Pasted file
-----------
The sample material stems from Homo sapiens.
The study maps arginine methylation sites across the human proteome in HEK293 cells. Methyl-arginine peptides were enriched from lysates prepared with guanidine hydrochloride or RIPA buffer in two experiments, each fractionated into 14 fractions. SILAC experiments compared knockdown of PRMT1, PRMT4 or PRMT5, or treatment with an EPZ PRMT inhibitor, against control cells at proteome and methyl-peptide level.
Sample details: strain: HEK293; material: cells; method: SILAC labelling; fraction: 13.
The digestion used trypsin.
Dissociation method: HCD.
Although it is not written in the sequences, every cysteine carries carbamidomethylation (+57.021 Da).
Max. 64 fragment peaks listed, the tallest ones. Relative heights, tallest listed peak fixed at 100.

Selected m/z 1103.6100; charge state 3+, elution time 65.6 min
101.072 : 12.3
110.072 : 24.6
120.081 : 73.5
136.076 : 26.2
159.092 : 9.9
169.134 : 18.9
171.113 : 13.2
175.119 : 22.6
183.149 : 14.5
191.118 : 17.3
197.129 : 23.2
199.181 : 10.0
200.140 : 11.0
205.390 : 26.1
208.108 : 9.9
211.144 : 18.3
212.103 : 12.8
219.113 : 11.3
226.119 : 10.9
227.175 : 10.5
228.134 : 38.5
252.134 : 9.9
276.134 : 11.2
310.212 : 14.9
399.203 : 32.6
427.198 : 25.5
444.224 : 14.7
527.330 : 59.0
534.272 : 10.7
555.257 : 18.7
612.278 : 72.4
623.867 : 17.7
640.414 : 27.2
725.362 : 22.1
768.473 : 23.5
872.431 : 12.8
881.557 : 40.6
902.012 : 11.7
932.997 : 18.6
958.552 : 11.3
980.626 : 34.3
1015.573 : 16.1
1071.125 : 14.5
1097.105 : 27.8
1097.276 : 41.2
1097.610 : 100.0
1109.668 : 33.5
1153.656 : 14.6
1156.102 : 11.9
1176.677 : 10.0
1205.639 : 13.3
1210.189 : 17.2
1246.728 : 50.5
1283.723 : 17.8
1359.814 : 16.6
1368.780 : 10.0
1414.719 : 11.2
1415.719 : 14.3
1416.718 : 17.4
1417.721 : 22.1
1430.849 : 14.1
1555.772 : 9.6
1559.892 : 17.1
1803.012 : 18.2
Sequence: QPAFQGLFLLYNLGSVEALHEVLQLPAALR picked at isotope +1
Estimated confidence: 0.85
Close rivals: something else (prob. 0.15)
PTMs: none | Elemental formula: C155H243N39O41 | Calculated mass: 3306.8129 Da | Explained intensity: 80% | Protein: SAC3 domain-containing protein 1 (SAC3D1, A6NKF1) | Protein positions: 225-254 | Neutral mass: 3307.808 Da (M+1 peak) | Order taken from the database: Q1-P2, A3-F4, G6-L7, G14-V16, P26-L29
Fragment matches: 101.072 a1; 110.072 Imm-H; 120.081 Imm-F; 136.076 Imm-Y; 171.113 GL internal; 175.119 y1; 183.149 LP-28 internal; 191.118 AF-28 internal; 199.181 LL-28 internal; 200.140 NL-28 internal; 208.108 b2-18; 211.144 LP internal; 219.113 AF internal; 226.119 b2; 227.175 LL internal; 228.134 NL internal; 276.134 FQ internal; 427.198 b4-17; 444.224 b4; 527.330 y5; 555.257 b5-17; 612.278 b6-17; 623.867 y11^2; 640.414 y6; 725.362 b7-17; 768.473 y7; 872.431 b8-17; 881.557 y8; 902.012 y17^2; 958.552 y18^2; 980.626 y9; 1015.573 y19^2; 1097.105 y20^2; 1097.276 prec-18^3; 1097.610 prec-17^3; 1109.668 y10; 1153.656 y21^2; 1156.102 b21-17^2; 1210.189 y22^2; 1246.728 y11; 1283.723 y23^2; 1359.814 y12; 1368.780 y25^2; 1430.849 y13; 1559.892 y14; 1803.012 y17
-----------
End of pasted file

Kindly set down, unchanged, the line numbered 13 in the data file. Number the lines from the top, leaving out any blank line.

159.092 : 9.9